After Henry Morton Stanley traversed the region between 1875 and 1877, changes in the traditional subsistence practices of the indigenous population began to accelerate. With the creation of the Congo Free State in 1884, the roadless terrain of the Ituri was extensively exploited for wild rubber and ivory. This development and the subsequent establishment of the Belgian Congo in 1908 signaled the beginning of an ever-increasing European influence on Lese subsistence practices. The dispersed settlement patterns of Ituri forest horticulturalists were considered “a hindrance to the development of permanent villages and towns, central political bodies, advanced societies, and an agriculturally based market economy.”
From 1908 to 1933, the Belgian government under the Colonial Charter attempted to provide “Native autonomy” by recognizing traditional chiefs as legitimate agents of local government in the colony. In 1933, the Belgians created regional chiefdoms as part of a new hierarchical political structure designed to coordinate the extraction of wild rubber, development of a road infrastructure, and the planting of new crops for external markets. These new chiefdoms reflected a political structure foreign to the Efe and Lese and de-emphasized the importance and power of the traditional chiefdoms. It was enforced by police recruited from farmers rather than foragers, establishing the political dominance of the Lese over the Efe.
The Belgian colonial government relocated the Lese to permanent villages on the roads away from their traditional tree crops, forcing them to plant crops such as cotton, rice, and peanuts. The introduction of these market crops resulted in increased labor costs, seasonal labor shortages, and the shortening of fallow periods. According to the Lese, in order to meet both subsistence and market needs, they needed to plant more crops, and therefore hired Efe to provide the extra labor needed to clear the fields from November through January. The value of the Efe labor likely raised them to a status that they had never had before and have not enjoyed since.
From about 1940 until 1960 the Ituri went through a period of relative prosperity under this system. Roads were well maintained—often with pressed labor—the agricultural economy was booming and both Lese and Efe had access to industrially manufactured goods for the first time. This prosperity started to crumble, however, after June 30, 1960, when the Congo became independent from Belgium. Because the Belgians had done little to prepare the country, within a month of independence chaos broke out, the army mutinied, the provinces of Katanga and Kasai seceded, and Prime Minister Patrice Lumumba’s chief-of-staff, Joseph-Desire Mobutu, staged a military coup on September 14, 1960. Mobutu Sese Seko defeated the secessionists by January 1963, but a year later a much more serious rebellion started in the province of Kivu, and spread quickly westward. By September, Simba rebels from Kivu controlled the Ituri Forest, along with half the country. Discipline was difficult to maintain over such a large area, and acts of violence and terror increased. Thousands of Congolese were massacred. Moise Tshombe, who had led the secession of Katanga province and as a result had been exiled in 1963, was recalled from exile and with international assistance began attacking the rebels. This only increased the violence, and both sides continued to commit atrocities. By the end of 1965 the Simba rebellion was supposedly over and Mobutu had ousted Tshombe. But rebels continued to fight until 1967, when Congolese troops pushed them across the border into Rwanda.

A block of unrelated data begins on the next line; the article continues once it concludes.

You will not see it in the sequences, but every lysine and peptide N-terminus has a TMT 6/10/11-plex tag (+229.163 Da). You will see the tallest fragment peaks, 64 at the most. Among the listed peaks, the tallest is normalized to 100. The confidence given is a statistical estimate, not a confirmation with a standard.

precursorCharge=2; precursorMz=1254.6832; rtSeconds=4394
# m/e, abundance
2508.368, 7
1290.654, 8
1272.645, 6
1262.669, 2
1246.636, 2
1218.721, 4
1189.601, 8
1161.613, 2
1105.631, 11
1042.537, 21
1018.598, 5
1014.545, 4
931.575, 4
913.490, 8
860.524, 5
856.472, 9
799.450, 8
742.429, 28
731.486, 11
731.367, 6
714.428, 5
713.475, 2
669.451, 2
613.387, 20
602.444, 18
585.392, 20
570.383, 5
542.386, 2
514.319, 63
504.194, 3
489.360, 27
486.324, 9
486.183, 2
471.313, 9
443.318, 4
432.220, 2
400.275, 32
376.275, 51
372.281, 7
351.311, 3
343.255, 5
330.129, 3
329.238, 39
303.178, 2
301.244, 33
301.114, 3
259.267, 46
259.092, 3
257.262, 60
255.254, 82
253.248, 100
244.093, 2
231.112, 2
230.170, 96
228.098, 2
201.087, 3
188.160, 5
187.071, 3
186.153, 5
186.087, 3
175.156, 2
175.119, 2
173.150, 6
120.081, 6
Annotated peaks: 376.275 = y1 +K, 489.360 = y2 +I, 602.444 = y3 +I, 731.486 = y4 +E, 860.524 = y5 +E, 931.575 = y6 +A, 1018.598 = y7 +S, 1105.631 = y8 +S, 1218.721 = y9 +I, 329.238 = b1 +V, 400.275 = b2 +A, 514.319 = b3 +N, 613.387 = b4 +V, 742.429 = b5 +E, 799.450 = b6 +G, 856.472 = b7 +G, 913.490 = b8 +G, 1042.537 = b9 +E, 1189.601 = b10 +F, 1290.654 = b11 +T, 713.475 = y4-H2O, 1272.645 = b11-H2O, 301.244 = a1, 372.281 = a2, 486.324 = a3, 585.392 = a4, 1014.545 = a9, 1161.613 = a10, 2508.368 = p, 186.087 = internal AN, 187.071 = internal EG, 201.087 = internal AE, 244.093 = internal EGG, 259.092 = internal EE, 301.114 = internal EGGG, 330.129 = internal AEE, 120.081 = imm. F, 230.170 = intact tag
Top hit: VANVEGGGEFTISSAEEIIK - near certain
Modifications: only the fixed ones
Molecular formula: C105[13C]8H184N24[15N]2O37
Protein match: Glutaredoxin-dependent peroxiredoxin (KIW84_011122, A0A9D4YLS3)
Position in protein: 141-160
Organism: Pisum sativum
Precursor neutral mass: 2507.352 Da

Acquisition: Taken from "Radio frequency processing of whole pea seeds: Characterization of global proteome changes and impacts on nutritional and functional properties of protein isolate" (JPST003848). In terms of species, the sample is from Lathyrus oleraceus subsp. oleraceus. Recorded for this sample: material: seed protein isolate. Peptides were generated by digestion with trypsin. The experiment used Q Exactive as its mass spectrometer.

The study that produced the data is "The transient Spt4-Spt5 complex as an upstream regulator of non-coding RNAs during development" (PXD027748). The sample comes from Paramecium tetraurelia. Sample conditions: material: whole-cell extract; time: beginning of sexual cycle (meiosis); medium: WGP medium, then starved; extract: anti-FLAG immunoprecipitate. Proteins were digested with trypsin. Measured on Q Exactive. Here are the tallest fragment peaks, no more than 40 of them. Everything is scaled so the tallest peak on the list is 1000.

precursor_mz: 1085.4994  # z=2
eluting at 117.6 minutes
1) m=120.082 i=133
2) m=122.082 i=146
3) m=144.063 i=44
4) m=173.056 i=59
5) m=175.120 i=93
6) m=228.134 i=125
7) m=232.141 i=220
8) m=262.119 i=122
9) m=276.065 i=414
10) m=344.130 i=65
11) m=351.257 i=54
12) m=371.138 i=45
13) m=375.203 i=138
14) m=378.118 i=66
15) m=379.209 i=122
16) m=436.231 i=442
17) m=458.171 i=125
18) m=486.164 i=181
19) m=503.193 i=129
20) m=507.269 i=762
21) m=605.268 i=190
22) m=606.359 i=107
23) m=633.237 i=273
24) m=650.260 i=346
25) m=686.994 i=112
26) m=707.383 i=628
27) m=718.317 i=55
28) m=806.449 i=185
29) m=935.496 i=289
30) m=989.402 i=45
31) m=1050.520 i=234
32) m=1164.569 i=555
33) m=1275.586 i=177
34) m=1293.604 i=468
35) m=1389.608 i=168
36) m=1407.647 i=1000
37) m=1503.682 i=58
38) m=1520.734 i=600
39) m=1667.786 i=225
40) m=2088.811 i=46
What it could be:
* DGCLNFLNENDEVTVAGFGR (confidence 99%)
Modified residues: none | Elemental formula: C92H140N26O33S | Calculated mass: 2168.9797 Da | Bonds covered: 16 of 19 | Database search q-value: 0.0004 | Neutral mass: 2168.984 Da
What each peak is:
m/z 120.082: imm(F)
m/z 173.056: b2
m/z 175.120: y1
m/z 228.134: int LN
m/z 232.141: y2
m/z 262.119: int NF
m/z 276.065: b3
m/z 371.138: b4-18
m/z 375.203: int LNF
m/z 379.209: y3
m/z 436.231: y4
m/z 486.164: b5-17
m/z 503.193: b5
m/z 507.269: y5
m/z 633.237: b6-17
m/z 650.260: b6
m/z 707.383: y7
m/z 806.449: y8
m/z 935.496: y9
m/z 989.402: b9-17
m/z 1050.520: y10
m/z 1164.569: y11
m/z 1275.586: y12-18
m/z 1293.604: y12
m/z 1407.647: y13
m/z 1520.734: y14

From 1971 to 1996, the nation and the Ituri Forest were at peace, but experienced a massive economic decline. To help squelch future rebellions President Mobutu allowed the collapse of the road system. Over time this caused the almost complete failure of the Ituri’s once robust export economy. The forest quickly reclaimed the abandoned coffee and oil palm plantations that had provided local people with jobs, and the lives of the region’s Lese farmers and Efe foragers returned to an almost pre-colonial state that was dependent exclusively on what they could produce locally.